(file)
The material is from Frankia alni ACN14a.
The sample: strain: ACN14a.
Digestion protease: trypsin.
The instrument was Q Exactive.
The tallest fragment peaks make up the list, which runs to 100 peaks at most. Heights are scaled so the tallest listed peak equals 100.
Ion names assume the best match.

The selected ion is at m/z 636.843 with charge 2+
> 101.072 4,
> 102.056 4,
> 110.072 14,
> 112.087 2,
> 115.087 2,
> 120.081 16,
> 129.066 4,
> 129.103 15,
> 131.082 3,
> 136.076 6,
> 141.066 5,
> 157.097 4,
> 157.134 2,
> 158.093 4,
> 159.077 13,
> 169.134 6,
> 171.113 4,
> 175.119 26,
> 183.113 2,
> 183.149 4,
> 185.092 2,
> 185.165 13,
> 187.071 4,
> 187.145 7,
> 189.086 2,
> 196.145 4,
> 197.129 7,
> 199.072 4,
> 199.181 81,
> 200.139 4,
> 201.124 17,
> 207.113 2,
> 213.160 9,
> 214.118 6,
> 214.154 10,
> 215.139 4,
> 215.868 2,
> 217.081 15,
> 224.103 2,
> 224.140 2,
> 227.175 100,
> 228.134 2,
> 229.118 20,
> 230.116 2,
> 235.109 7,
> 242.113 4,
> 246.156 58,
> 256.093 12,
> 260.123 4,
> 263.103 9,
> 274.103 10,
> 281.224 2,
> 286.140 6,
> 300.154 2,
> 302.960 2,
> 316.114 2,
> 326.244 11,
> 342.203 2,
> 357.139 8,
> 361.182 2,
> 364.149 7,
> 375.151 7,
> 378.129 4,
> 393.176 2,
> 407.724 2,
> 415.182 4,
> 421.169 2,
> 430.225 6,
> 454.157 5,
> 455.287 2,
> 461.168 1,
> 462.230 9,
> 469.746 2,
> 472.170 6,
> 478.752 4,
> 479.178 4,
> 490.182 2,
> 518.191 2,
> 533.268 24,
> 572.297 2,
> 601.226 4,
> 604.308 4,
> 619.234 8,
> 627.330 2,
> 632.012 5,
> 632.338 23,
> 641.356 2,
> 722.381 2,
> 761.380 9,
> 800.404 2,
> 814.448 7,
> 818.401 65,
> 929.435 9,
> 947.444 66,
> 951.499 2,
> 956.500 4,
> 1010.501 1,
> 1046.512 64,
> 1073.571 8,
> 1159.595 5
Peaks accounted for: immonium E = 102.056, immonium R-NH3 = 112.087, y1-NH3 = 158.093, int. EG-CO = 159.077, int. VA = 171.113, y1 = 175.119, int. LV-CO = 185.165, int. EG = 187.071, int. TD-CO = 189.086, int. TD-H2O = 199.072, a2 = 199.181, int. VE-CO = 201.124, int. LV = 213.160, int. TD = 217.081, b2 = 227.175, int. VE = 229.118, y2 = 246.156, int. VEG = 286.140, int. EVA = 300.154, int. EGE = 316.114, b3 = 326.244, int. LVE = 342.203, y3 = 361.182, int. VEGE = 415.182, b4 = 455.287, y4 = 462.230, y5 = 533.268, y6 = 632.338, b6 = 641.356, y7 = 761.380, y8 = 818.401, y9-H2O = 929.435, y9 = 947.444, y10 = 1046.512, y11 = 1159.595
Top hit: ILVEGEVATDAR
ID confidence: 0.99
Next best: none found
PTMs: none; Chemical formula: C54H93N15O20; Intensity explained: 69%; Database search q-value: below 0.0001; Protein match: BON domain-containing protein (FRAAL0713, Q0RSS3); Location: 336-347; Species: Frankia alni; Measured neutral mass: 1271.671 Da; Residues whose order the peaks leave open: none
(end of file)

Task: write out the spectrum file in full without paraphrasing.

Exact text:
The material is from Frankia alni ACN14a.
The sample: strain: ACN14a.
Digestion protease: trypsin.
The instrument was Q Exactive.
The tallest fragment peaks make up the list, which runs to 100 peaks at most. Heights are scaled so the tallest listed peak equals 100.
Ion names assume the best match.

The selected ion is at m/z 636.843 with charge 2+
> 101.072 4,
> 102.056 4,
> 110.072 14,
> 112.087 2,
> 115.087 2,
> 120.081 16,
> 129.066 4,
> 129.103 15,
> 131.082 3,
> 136.076 6,
> 141.066 5,
> 157.097 4,
> 157.134 2,
> 158.093 4,
> 159.077 13,
> 169.134 6,
> 171.113 4,
> 175.119 26,
> 183.113 2,
> 183.149 4,
> 185.092 2,
> 185.165 13,
> 187.071 4,
> 187.145 7,
> 189.086 2,
> 196.145 4,
> 197.129 7,
> 199.072 4,
> 199.181 81,
> 200.139 4,
> 201.124 17,
> 207.113 2,
> 213.160 9,
> 214.118 6,
> 214.154 10,
> 215.139 4,
> 215.868 2,
> 217.081 15,
> 224.103 2,
> 224.140 2,
> 227.175 100,
> 228.134 2,
> 229.118 20,
> 230.116 2,
> 235.109 7,
> 242.113 4,
> 246.156 58,
> 256.093 12,
> 260.123 4,
> 263.103 9,
> 274.103 10,
> 281.224 2,
> 286.140 6,
> 300.154 2,
> 302.960 2,
> 316.114 2,
> 326.244 11,
> 342.203 2,
> 357.139 8,
> 361.182 2,
> 364.149 7,
> 375.151 7,
> 378.129 4,
> 393.176 2,
> 407.724 2,
> 415.182 4,
> 421.169 2,
> 430.225 6,
> 454.157 5,
> 455.287 2,
> 461.168 1,
> 462.230 9,
> 469.746 2,
> 472.170 6,
> 478.752 4,
> 479.178 4,
> 490.182 2,
> 518.191 2,
> 533.268 24,
> 572.297 2,
> 601.226 4,
> 604.308 4,
> 619.234 8,
> 627.330 2,
> 632.012 5,
> 632.338 23,
> 641.356 2,
> 722.381 2,
> 761.380 9,
> 800.404 2,
> 814.448 7,
> 818.401 65,
> 929.435 9,
> 947.444 66,
> 951.499 2,
> 956.500 4,
> 1010.501 1,
> 1046.512 64,
> 1073.571 8,
> 1159.595 5
Peaks accounted for: immonium E = 102.056, immonium R-NH3 = 112.087, y1-NH3 = 158.093, int. EG-CO = 159.077, int. VA = 171.113, y1 = 175.119, int. LV-CO = 185.165, int. EG = 187.071, int. TD-CO = 189.086, int. TD-H2O = 199.072, a2 = 199.181, int. VE-CO = 201.124, int. LV = 213.160, int. TD = 217.081, b2 = 227.175, int. VE = 229.118, y2 = 246.156, int. VEG = 286.140, int. EVA = 300.154, int. EGE = 316.114, b3 = 326.244, int. LVE = 342.203, y3 = 361.182, int. VEGE = 415.182, b4 = 455.287, y4 = 462.230, y5 = 533.268, y6 = 632.338, b6 = 641.356, y7 = 761.380, y8 = 818.401, y9-H2O = 929.435, y9 = 947.444, y10 = 1046.512, y11 = 1159.595
Top hit: ILVEGEVATDAR
ID confidence: 0.99
Next best: none found
PTMs: none; Chemical formula: C54H93N15O20; Intensity explained: 69%; Database search q-value: below 0.0001; Protein match: BON domain-containing protein (FRAAL0713, Q0RSS3); Location: 336-347; Species: Frankia alni; Measured neutral mass: 1271.671 Da; Residues whose order the peaks leave open: none